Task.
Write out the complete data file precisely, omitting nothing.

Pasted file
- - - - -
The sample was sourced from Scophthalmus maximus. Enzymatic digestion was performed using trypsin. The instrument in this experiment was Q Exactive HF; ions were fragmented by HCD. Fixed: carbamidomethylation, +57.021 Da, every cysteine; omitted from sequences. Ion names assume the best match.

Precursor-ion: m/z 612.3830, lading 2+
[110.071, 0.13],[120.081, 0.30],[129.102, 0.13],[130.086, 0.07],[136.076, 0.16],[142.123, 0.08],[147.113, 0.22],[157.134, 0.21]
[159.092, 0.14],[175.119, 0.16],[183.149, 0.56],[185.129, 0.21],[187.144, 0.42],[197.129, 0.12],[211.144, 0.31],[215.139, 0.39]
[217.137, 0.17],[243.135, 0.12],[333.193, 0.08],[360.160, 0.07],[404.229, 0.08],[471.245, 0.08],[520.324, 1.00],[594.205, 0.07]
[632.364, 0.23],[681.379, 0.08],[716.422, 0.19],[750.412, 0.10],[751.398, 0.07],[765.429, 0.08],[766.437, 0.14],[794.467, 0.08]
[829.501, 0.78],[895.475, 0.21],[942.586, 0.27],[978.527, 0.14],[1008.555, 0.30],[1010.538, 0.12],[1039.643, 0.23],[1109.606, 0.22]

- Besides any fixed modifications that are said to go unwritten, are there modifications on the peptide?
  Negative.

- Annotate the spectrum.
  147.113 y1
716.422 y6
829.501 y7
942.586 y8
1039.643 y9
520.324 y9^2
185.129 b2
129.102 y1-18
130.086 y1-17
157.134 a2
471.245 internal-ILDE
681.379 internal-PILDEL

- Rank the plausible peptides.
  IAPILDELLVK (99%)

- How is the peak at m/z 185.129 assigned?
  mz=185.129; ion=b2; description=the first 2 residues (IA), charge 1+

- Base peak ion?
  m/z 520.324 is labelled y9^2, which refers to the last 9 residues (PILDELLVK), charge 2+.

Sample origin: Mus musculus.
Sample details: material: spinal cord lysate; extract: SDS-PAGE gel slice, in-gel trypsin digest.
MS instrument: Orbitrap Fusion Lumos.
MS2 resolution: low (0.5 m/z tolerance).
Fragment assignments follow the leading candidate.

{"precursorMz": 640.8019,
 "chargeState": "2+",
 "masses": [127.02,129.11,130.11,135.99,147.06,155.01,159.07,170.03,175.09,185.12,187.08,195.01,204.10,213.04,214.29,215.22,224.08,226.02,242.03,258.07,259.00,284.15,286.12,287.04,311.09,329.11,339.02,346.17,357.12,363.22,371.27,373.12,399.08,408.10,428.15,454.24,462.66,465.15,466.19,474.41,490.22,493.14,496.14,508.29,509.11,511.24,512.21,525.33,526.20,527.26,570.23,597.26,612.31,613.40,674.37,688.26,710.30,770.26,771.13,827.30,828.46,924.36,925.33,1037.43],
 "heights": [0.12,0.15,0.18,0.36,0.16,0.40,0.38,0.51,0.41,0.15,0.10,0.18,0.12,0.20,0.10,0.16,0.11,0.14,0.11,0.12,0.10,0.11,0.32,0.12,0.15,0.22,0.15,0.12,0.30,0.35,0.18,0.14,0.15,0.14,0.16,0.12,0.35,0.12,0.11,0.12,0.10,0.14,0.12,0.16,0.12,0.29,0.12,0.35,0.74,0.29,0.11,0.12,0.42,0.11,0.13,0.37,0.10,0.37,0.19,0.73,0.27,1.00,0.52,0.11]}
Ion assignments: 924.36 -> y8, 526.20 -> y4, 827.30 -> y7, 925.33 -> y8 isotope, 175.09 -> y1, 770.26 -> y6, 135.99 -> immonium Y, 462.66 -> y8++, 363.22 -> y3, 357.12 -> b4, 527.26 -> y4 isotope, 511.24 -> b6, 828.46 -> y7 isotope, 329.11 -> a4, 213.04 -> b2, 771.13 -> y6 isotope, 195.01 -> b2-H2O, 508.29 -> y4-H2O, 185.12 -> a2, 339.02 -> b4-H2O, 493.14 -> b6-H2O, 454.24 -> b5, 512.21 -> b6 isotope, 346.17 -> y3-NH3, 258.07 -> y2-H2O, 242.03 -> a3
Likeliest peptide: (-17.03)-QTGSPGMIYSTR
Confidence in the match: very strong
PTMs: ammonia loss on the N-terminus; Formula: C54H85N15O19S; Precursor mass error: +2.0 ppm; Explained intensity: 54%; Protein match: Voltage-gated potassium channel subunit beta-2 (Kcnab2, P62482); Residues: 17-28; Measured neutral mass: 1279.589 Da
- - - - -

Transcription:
The sample was sourced from Scophthalmus maximus. Enzymatic digestion was performed using trypsin. The instrument in this experiment was Q Exactive HF; ions were fragmented by HCD. Fixed: carbamidomethylation, +57.021 Da, every cysteine; omitted from sequences. Ion names assume the best match.

Precursor-ion: m/z 612.3830, lading 2+
[110.071, 0.13],[120.081, 0.30],[129.102, 0.13],[130.086, 0.07],[136.076, 0.16],[142.123, 0.08],[147.113, 0.22],[157.134, 0.21]
[159.092, 0.14],[175.119, 0.16],[183.149, 0.56],[185.129, 0.21],[187.144, 0.42],[197.129, 0.12],[211.144, 0.31],[215.139, 0.39]
[217.137, 0.17],[243.135, 0.12],[333.193, 0.08],[360.160, 0.07],[404.229, 0.08],[471.245, 0.08],[520.324, 1.00],[594.205, 0.07]
[632.364, 0.23],[681.379, 0.08],[716.422, 0.19],[750.412, 0.10],[751.398, 0.07],[765.429, 0.08],[766.437, 0.14],[794.467, 0.08]
[829.501, 0.78],[895.475, 0.21],[942.586, 0.27],[978.527, 0.14],[1008.555, 0.30],[1010.538, 0.12],[1039.643, 0.23],[1109.606, 0.22]

- Besides any fixed modifications that are said to go unwritten, are there modifications on the peptide?
  Negative.

- Annotate the spectrum.
  147.113 y1
716.422 y6
829.501 y7
942.586 y8
1039.643 y9
520.324 y9^2
185.129 b2
129.102 y1-18
130.086 y1-17
157.134 a2
471.245 internal-ILDE
681.379 internal-PILDEL

- Rank the plausible peptides.
  IAPILDELLVK (99%)

- How is the peak at m/z 185.129 assigned?
  mz=185.129; ion=b2; description=the first 2 residues (IA), charge 1+

- Base peak ion?
  m/z 520.324 is labelled y9^2, which refers to the last 9 residues (PILDELLVK), charge 2+.

Sample origin: Mus musculus.
Sample details: material: spinal cord lysate; extract: SDS-PAGE gel slice, in-gel trypsin digest.
MS instrument: Orbitrap Fusion Lumos.
MS2 resolution: low (0.5 m/z tolerance).
Fragment assignments follow the leading candidate.

{"precursorMz": 640.8019,
 "chargeState": "2+",
 "masses": [127.02,129.11,130.11,135.99,147.06,155.01,159.07,170.03,175.09,185.12,187.08,195.01,204.10,213.04,214.29,215.22,224.08,226.02,242.03,258.07,259.00,284.15,286.12,287.04,311.09,329.11,339.02,346.17,357.12,363.22,371.27,373.12,399.08,408.10,428.15,454.24,462.66,465.15,466.19,474.41,490.22,493.14,496.14,508.29,509.11,511.24,512.21,525.33,526.20,527.26,570.23,597.26,612.31,613.40,674.37,688.26,710.30,770.26,771.13,827.30,828.46,924.36,925.33,1037.43],
 "heights": [0.12,0.15,0.18,0.36,0.16,0.40,0.38,0.51,0.41,0.15,0.10,0.18,0.12,0.20,0.10,0.16,0.11,0.14,0.11,0.12,0.10,0.11,0.32,0.12,0.15,0.22,0.15,0.12,0.30,0.35,0.18,0.14,0.15,0.14,0.16,0.12,0.35,0.12,0.11,0.12,0.10,0.14,0.12,0.16,0.12,0.29,0.12,0.35,0.74,0.29,0.11,0.12,0.42,0.11,0.13,0.37,0.10,0.37,0.19,0.73,0.27,1.00,0.52,0.11]}
Ion assignments: 924.36 -> y8, 526.20 -> y4, 827.30 -> y7, 925.33 -> y8 isotope, 175.09 -> y1, 770.26 -> y6, 135.99 -> immonium Y, 462.66 -> y8++, 363.22 -> y3, 357.12 -> b4, 527.26 -> y4 isotope, 511.24 -> b6, 828.46 -> y7 isotope, 329.11 -> a4, 213.04 -> b2, 771.13 -> y6 isotope, 195.01 -> b2-H2O, 508.29 -> y4-H2O, 185.12 -> a2, 339.02 -> b4-H2O, 493.14 -> b6-H2O, 454.24 -> b5, 512.21 -> b6 isotope, 346.17 -> y3-NH3, 258.07 -> y2-H2O, 242.03 -> a3
Likeliest peptide: (-17.03)-QTGSPGMIYSTR
Confidence in the match: very strong
PTMs: ammonia loss on the N-terminus; Formula: C54H85N15O19S; Precursor mass error: +2.0 ppm; Explained intensity: 54%; Protein match: Voltage-gated potassium channel subunit beta-2 (Kcnab2, P62482); Residues: 17-28; Measured neutral mass: 1279.589 Da